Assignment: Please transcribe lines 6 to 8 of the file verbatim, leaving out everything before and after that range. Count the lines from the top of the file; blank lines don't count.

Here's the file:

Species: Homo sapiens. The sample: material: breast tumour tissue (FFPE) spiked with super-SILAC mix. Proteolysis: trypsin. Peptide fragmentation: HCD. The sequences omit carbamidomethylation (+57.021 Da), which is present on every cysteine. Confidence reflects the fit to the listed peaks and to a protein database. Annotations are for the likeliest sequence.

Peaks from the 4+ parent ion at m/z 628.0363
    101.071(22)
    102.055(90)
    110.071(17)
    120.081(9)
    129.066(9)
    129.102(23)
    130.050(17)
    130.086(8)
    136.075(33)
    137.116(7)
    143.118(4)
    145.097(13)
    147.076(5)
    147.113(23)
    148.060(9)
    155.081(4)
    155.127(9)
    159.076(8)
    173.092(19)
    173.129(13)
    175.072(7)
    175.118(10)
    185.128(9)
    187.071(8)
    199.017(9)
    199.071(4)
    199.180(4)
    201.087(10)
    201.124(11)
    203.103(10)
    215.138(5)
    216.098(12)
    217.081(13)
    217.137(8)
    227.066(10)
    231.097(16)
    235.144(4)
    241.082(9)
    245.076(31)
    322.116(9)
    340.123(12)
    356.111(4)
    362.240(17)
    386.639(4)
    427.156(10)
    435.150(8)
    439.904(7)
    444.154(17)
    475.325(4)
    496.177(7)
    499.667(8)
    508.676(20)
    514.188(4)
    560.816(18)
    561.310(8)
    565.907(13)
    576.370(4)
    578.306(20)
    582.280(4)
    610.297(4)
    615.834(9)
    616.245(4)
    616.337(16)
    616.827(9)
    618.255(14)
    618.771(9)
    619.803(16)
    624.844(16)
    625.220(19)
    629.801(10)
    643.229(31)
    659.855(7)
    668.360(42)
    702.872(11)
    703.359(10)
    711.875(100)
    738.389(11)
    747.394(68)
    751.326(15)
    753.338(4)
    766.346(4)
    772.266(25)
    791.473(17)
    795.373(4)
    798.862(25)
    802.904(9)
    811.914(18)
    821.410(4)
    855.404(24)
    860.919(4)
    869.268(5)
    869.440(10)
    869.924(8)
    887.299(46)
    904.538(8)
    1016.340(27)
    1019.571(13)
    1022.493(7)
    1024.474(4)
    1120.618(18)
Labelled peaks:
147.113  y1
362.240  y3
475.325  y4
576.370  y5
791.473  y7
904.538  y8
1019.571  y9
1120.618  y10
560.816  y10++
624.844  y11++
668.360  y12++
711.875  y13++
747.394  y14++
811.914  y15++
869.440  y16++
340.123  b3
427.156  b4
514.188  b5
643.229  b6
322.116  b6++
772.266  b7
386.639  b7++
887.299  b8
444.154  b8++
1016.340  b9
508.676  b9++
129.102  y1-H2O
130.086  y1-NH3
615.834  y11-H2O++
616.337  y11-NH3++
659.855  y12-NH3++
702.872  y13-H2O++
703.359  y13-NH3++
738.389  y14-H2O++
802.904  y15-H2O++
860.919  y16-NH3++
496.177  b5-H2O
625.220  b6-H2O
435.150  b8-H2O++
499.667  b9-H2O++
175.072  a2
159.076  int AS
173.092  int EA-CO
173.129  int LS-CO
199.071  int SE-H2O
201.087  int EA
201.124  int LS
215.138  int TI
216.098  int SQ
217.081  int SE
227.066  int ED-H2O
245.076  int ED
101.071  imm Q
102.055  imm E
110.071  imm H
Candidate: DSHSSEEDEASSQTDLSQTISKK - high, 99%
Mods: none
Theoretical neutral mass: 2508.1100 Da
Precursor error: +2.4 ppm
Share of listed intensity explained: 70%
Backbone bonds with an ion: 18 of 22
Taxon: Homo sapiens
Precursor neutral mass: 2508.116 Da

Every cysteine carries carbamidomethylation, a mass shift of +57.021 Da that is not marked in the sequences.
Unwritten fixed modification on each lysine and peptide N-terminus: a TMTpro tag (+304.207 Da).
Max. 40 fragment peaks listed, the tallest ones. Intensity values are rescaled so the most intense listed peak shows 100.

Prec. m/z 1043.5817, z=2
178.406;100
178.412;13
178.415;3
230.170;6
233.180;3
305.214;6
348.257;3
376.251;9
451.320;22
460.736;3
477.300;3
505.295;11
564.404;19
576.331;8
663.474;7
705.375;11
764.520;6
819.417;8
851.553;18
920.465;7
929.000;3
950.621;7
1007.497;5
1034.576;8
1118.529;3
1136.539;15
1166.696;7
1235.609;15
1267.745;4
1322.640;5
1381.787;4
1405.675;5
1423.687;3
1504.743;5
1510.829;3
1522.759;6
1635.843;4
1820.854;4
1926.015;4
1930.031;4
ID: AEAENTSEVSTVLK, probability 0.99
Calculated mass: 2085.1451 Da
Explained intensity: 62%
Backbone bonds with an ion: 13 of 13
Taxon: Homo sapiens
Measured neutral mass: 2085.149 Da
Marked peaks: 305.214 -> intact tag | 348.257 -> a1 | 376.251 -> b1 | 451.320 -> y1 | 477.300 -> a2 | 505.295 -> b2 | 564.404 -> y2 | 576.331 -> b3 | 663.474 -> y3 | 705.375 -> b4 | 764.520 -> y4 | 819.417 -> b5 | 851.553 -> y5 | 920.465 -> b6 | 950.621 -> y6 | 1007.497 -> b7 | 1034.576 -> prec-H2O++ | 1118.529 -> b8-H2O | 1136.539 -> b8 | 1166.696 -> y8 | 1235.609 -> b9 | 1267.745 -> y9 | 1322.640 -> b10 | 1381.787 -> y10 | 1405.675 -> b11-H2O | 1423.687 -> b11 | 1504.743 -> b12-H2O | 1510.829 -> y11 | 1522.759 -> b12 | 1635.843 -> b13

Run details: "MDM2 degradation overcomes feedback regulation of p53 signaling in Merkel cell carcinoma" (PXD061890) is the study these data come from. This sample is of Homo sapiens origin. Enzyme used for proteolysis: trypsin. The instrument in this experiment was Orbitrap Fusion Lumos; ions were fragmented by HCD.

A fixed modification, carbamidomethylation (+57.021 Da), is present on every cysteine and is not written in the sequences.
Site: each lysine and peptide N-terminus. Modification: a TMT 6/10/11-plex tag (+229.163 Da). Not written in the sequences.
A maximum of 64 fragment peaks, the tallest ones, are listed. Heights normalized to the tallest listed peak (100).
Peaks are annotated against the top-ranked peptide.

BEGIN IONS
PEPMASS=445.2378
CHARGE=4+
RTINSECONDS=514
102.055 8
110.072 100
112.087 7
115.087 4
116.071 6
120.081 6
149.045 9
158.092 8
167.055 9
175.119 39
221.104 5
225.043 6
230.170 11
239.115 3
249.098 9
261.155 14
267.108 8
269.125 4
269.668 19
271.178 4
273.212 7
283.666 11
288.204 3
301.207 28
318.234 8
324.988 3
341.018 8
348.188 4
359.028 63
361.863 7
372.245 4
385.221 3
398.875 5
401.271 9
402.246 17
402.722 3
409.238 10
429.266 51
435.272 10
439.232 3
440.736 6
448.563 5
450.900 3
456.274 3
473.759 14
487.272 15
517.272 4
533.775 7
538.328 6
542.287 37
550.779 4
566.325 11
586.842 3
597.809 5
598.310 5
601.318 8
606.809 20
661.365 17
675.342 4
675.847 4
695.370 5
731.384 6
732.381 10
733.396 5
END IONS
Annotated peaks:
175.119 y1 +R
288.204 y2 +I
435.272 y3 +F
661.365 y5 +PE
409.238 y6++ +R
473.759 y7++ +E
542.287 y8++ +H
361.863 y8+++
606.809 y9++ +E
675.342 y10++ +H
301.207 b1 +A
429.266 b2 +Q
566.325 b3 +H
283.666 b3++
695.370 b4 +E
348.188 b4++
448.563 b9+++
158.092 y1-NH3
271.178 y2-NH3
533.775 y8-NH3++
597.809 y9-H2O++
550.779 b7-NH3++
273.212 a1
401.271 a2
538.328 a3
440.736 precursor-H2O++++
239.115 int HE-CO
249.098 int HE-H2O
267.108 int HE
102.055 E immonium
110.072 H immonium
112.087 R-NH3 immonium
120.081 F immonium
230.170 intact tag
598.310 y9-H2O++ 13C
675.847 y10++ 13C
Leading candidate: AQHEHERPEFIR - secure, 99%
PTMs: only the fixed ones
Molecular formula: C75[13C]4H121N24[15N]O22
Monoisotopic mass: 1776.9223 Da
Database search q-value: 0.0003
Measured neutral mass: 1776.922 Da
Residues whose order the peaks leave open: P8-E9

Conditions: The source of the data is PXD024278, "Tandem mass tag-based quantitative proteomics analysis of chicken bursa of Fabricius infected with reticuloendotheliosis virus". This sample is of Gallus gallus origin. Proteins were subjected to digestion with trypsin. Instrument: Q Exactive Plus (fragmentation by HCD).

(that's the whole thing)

    120.081(9)
    129.066(9)
    129.102(23)